What we do and don't know about this flu season: 9 notes

As the nation enters its normal flu season amid the COVID-19 pandemic, experts say there's still much unknown about what's to come. 

What we do know: 

1. Seasonal flu activity in the U.S. is increasing, including indicators that track hospitalizations, according to the CDC. The percentage of visits for respiratory illness reported to the CDC are trending up for all age groups.

2. Since Oct. 3, 3,127 flu cases have been confirmed by public health labs nationwide. In total, 98.1 percent of the cases have been Type A while 1.9 percent have been Type B. Both strains commonly had subtypes circulating during recent flu seasons. 

3. For the week ending Dec. 11, 3.5 percent of specimens tested for flu were positive, up from 2.6 percent the previous week.

4. There are early signs that flu vaccination uptake is down this season compared with the 2020-21 season, according to the CDC.

5. Twelve states reported high or moderate flu activity for the week ending Dec. 11, according to data from the CDC's FluView report published Dec. 17. Meanwhile, 19 states reported low flu activity and the remaining states reported minimal flu activity.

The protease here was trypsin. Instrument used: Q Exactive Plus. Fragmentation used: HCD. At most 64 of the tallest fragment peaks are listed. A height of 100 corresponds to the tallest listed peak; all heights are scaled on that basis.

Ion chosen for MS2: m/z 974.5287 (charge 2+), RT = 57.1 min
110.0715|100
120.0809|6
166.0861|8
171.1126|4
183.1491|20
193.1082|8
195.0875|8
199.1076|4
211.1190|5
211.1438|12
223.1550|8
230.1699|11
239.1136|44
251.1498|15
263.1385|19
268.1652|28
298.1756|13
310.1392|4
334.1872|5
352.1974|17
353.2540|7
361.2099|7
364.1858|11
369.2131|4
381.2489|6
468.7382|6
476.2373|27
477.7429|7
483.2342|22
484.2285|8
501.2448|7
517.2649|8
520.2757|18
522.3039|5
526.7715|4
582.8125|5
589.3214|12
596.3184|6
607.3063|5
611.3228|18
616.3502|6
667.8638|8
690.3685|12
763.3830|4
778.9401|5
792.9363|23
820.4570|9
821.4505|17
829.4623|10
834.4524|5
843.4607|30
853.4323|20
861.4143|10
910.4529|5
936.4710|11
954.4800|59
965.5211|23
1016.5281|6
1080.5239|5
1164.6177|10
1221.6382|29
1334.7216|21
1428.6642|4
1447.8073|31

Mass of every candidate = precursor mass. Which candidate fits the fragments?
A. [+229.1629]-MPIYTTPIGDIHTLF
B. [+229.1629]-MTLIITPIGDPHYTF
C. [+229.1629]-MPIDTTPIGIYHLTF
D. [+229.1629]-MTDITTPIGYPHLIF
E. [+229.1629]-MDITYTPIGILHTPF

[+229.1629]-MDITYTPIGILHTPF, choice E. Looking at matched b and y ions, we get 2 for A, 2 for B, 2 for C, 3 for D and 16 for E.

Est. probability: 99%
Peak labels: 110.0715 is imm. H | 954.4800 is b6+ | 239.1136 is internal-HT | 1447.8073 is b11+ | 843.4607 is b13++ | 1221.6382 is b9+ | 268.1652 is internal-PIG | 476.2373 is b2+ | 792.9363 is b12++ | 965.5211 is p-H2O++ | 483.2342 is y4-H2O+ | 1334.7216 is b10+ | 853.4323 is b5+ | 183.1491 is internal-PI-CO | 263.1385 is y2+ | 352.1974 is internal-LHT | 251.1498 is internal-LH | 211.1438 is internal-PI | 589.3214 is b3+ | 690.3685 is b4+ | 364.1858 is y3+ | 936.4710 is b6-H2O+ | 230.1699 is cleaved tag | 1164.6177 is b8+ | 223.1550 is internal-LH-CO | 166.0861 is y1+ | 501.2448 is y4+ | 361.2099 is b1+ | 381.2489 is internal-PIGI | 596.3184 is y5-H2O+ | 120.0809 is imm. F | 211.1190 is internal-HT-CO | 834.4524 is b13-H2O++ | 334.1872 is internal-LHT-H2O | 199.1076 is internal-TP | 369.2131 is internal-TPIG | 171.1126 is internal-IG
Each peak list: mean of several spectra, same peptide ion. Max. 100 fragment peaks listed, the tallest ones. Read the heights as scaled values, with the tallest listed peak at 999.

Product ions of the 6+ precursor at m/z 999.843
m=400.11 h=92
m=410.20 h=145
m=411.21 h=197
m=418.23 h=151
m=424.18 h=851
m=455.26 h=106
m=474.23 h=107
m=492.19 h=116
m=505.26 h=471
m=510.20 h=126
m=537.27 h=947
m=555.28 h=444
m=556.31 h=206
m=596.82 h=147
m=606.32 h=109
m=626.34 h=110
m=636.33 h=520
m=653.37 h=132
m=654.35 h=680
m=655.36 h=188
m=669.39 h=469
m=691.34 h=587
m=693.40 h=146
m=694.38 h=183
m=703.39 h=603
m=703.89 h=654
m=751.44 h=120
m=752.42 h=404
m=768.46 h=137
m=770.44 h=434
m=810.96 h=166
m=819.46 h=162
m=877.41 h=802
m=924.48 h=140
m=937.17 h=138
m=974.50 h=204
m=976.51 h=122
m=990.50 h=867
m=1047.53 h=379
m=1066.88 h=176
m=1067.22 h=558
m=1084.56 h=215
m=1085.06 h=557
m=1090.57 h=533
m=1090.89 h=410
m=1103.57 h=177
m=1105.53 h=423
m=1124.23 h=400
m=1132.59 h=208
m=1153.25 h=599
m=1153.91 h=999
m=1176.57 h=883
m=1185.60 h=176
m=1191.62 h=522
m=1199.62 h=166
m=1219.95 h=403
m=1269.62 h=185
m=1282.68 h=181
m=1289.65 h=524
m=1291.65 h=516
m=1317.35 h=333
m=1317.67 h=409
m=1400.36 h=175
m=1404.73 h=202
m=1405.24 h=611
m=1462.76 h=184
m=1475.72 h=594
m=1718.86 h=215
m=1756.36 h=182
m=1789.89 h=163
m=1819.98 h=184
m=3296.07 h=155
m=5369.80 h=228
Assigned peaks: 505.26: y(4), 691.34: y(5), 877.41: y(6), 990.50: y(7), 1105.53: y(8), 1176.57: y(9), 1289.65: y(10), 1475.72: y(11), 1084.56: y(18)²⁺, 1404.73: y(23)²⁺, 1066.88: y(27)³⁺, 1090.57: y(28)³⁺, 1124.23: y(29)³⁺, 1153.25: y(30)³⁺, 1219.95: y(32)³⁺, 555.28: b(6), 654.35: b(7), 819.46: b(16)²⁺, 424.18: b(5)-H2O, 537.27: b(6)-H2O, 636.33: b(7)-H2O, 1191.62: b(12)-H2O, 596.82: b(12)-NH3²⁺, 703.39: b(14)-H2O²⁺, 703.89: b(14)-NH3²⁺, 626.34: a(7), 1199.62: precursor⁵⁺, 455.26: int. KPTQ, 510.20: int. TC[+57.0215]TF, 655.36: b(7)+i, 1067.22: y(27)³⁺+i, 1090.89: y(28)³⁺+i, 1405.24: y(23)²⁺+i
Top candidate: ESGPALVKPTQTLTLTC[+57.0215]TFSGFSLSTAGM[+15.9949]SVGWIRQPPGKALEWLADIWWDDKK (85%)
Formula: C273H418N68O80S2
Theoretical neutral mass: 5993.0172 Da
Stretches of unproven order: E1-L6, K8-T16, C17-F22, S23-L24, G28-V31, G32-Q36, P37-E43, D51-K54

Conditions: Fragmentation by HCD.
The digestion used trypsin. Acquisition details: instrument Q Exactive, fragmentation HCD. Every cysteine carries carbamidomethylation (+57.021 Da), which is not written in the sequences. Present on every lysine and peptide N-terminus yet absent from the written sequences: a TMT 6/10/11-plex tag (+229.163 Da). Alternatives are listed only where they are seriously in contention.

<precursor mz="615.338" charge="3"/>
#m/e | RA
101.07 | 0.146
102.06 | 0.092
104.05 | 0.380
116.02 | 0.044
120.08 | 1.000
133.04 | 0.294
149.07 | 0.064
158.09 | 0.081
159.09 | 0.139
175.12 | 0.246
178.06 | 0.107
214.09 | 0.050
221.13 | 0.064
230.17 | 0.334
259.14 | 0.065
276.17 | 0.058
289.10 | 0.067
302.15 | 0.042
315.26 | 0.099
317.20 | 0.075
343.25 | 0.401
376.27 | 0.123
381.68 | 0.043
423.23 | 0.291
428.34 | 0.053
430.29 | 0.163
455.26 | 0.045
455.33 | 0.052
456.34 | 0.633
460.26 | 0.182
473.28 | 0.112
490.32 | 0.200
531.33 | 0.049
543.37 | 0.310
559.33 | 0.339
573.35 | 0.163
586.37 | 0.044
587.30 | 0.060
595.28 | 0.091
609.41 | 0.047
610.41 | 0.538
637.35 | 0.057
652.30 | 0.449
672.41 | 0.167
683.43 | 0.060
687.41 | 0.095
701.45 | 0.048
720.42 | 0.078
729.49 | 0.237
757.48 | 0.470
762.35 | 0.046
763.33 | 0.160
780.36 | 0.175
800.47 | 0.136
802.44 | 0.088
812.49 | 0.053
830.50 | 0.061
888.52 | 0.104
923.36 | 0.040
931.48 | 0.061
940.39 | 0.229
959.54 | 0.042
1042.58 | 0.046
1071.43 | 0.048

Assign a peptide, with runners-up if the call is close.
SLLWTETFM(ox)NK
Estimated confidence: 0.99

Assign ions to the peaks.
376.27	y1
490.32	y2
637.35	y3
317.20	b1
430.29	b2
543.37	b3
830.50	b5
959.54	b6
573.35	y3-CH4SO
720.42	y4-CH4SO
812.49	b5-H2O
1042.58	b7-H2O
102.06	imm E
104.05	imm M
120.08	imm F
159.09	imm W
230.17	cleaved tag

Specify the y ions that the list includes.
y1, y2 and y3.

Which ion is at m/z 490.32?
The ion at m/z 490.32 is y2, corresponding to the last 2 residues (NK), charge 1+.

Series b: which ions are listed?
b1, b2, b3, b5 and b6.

6. No pediatric flu deaths have been reported for the 2021-22 flu season. One pediatric flu death was recorded last season.

What we don't know:

7. Although flu numbers last year were significantly lower than normal, pandemic restrictions have relaxed and some experts are warning about a possible "twindemic." It's still too early in the seasonal flu season to predict if the nation has averted the scenario, as the U.S. flu season typically picks up in January.

8. Though researchers still don't know a lot about the coinfection of flu and COVID-19, new studies suggest coinfections of many pathogens might be more common than previously thought.

9. Scientists are exploring whether a common flu strain has gone extinct during the pandemic, though they don't expect to have concrete findings for at least a year. Labs across the globe use genetic sequencing to track the presence of flu strains and upload their findings to an international database. Since early 2020, no labs have reported flu infections caused by the influenza B Yamagata lineage. Researchers are studying Yamagata's potential disappearance, as its extinction could change how drugmakers formulate annual flu shots. 

 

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